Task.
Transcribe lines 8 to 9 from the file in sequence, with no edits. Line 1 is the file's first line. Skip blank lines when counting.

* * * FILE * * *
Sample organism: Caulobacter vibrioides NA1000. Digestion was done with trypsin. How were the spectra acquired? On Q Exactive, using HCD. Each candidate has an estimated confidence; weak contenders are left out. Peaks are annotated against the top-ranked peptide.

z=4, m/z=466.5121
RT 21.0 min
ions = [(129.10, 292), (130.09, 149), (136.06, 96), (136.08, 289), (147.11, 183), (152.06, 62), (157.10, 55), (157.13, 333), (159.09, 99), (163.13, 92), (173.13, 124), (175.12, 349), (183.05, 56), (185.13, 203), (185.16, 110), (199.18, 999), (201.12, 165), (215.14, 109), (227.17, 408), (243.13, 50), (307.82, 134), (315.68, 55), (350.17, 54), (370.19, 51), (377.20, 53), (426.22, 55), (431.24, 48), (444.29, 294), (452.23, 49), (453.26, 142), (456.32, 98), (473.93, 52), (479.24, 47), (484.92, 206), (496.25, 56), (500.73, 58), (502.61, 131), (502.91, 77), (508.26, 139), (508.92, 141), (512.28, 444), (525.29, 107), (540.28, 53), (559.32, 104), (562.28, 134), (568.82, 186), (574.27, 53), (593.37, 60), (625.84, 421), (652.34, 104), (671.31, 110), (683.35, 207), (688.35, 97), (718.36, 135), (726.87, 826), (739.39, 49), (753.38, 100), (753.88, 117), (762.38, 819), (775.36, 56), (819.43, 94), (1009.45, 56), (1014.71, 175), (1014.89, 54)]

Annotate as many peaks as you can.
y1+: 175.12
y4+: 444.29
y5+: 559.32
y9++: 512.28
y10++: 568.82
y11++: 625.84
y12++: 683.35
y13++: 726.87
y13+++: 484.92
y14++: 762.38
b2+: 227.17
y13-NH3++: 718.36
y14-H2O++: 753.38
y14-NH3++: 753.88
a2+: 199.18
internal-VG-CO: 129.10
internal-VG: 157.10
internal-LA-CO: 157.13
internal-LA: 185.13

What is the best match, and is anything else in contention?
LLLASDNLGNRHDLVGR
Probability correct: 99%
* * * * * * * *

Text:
y5+: 559.32
y9++: 512.28